The key word is probably ‘generation’. You don’t have to be particularly beholden to psychological explanations in order to assume that people who either lived through the times or who were growing up ‘learning the lessons’ and being exposed to this form of popular history were likely to be affected. The Second World War has a particularly strong hold on the American imagination, as was shown by the repeated references to Pearl Harbor after the 9/11 attack in 2001. Later, in August 2007, in a less crisis-like moment, President Bush even attempted to draw a historical line between US involvement in the postwar reconstruction of Japan after 1945, and the on-going war in Iraq. Bush likened Al-Qaeda’s attacks on the US and its allies to those of Japan in the Second World War and then reminded listeners of opposition to US-led rebuilding of the Japanese economy (successfully) after the war, inviting them to view the US occupation of Iraq in the same terms. Bush omitted the Cold War context in which Japan was restored as bulwark against the Soviet Union and China. His selective and mangled efforts were rightly criticised by historians of postwar Japan such as John Dower.
Probably the best-known examples of historical analogies at war are Cold War crises. When US President Lyndon Johnson agonized over whether to escalate military involvement in Vietnam in the middle of 1965, he sat down with advisers who argued over which war-related situation Vietnam most closely resembled: appeasement of the 1930s? Or was it more like US-dominated intervention in Korea in 1950? (Korea could be read in two ways 1. A set of conditions which would secure the international support for US-led intervention; or 2. The dangers of getting involved in a land war in Asia in which the US would have to bear the brunt of the human and economic cost.) Or was what Americans faced more akin to the French disaster at Dien Bien Phu in Vietnam in 1954? Or, more optimistically, perhaps Vietnam could resemble the British anti-guerilla successes in Malaya in the 1950s? These were some of the historical analogies argued by Johnson’s advisers. Weighing up his options, Johnson was very conscious of the Korean War and this arguably influenced his response. American-led UN intervention in Korea could be described, in Cold War terms, as a success, but it also contained a lesson not to take the sort of action that would provoke China into war. Johnson initially chose graduated attacks, rather than other options of withdrawal or rapid build-up in Vietnam. What was notably absent from the analogies on offer was a tale of unfulfilled independence and unreformed landlordism and exploitation that might have competed with Cold War and Second World War thinking.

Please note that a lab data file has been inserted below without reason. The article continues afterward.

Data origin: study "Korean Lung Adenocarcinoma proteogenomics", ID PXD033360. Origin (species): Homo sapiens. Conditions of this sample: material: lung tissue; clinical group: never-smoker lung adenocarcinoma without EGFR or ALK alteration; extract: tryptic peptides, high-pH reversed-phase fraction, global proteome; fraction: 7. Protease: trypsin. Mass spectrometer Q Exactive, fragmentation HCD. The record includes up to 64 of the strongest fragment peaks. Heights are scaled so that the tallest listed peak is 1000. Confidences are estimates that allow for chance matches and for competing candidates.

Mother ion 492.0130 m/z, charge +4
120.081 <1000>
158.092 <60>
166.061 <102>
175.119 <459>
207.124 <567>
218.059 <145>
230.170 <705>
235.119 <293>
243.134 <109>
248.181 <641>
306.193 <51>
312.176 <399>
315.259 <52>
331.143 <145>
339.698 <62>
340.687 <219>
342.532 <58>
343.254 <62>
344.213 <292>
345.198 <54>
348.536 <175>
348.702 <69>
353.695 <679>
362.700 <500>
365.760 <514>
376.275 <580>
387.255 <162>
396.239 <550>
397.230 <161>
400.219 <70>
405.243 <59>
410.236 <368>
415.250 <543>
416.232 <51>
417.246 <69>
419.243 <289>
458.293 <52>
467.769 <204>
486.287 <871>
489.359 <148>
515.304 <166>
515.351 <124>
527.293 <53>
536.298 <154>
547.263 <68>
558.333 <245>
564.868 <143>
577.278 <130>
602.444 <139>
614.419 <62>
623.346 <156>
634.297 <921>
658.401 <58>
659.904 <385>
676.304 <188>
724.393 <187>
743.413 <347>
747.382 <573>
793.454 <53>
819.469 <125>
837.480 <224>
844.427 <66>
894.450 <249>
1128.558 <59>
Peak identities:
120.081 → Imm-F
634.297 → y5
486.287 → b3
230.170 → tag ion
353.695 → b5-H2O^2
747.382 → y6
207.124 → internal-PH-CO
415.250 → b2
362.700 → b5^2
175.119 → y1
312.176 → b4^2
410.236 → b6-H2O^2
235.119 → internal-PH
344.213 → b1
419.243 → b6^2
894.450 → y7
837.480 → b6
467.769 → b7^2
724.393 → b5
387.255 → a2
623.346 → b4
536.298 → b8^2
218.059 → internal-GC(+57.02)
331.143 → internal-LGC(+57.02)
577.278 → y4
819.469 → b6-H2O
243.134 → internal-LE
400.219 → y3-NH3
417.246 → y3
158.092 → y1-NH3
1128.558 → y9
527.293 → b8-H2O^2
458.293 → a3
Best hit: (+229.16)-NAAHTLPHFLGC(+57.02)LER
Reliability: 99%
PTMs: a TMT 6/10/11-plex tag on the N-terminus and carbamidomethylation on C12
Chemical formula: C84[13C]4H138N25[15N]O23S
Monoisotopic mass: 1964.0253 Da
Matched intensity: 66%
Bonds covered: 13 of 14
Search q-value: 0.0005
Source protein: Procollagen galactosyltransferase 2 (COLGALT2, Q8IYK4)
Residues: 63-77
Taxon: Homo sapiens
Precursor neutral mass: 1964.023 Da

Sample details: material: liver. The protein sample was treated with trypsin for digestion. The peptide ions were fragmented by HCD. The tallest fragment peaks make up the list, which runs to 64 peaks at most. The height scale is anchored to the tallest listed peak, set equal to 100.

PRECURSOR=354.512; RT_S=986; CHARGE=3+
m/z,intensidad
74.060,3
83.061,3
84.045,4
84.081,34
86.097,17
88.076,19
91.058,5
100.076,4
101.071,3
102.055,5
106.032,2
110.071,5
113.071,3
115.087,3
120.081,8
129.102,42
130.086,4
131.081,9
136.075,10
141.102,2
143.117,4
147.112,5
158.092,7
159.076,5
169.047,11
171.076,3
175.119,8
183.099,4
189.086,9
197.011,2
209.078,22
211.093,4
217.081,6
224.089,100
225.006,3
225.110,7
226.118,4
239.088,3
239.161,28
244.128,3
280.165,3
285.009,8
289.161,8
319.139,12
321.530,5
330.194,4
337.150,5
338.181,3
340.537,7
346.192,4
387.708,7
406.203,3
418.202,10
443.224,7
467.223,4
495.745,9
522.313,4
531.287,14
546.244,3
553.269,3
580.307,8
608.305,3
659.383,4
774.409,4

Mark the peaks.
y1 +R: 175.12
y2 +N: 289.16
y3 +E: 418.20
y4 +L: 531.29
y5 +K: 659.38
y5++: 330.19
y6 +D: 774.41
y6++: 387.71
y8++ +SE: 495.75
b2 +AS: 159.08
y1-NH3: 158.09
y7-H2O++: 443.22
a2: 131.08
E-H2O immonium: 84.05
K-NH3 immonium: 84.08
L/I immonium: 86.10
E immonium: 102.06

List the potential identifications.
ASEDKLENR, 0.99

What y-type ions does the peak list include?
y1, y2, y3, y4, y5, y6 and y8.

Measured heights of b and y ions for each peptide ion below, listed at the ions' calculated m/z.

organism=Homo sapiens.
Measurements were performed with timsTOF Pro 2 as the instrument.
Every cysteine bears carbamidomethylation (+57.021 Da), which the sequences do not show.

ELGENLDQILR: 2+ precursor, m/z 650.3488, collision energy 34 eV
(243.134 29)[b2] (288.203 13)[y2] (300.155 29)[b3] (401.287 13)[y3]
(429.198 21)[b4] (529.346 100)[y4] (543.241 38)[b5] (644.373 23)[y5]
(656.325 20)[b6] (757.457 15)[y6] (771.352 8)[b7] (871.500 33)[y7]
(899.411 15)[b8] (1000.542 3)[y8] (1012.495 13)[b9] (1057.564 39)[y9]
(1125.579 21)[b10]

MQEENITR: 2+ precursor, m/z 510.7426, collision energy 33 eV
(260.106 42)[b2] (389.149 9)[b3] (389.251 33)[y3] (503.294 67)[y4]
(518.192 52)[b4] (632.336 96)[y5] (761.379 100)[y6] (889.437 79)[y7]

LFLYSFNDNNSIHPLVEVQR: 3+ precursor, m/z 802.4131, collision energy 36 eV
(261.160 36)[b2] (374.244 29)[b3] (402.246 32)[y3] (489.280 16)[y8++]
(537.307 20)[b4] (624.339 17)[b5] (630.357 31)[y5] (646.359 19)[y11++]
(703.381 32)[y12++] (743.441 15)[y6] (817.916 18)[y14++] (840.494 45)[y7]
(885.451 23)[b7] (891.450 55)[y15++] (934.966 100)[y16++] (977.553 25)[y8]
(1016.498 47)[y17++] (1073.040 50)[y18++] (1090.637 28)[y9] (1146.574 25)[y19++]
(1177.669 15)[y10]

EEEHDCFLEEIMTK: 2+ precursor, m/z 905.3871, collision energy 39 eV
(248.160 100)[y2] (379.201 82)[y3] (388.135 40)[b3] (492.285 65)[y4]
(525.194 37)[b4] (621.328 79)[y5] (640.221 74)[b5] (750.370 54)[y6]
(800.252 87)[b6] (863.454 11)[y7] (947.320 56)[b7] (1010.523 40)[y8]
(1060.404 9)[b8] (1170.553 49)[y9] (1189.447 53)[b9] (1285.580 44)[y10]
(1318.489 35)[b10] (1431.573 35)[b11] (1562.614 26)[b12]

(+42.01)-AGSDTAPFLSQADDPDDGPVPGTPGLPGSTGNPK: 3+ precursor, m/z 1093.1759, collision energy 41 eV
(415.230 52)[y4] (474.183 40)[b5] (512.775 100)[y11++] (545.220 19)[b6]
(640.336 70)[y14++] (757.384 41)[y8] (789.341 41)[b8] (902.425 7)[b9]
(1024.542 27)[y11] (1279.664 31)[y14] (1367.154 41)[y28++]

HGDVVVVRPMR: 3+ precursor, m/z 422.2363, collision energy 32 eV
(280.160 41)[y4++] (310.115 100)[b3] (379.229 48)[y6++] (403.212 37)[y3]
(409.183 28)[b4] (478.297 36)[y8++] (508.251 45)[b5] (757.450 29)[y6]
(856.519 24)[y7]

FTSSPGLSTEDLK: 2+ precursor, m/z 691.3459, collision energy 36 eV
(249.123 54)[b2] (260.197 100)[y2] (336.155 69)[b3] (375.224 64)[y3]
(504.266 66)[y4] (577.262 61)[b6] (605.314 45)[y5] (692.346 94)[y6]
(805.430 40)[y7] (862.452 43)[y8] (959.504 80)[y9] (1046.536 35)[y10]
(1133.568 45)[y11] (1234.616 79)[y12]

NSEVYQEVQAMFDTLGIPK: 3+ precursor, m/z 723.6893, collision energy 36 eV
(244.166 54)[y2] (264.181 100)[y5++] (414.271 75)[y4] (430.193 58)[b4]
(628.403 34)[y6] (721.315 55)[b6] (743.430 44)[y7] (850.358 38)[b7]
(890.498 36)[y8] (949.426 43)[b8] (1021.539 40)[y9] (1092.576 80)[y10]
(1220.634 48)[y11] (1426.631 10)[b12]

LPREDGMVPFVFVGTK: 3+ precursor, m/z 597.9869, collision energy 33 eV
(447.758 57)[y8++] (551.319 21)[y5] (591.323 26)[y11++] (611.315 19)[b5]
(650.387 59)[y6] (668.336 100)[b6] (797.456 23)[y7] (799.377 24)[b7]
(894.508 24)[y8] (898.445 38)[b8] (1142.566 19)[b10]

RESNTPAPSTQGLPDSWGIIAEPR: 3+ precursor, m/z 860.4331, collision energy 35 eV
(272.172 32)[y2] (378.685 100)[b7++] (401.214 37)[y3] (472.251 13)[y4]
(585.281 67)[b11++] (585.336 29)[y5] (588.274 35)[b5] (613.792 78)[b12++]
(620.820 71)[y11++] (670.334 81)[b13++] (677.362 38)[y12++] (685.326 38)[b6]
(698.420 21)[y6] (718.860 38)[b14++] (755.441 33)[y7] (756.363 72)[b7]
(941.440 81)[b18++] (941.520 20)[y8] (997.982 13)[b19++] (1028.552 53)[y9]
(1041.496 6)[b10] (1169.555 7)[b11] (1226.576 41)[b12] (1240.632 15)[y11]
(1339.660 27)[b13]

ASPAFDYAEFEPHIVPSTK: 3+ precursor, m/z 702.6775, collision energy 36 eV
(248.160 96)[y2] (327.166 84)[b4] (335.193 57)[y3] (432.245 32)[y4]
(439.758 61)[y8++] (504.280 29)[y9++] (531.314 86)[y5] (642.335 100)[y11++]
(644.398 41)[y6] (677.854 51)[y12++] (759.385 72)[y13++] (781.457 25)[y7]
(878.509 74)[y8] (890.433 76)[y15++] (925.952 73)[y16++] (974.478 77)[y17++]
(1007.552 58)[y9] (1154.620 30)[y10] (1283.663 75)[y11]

It is safe to assume that analogical reasoning will continue to affect policy-making, especially at moments of high stress for decision-makers. Historians therefore have a role to play in building greater awareness of suggestive analogies for policy-makers, and encouraging discerning judgement as to which are the most suitable to circumstances. It is also safe to assume that politicians will continue to draw on historical allusion and episode as a means of framing debates or building legitimacy and persuasion into their arguments. For these two reasons, ‘applied history’ is important. An online network and resource also has the potential to strengthen citizenship and modes of thinking more generally.
A British History and Policy network, running since 2003, has demonstrated how effective historians can be at entering public and policy debates. We hope the recently-formed Australian network will do similarly.
* This article appeared in Dissent magazine, no. 33, Spring 2010, and is reproduced here with the kind permission of the editors.
Citation: David Lowe, Politicians History Policy. October 2010.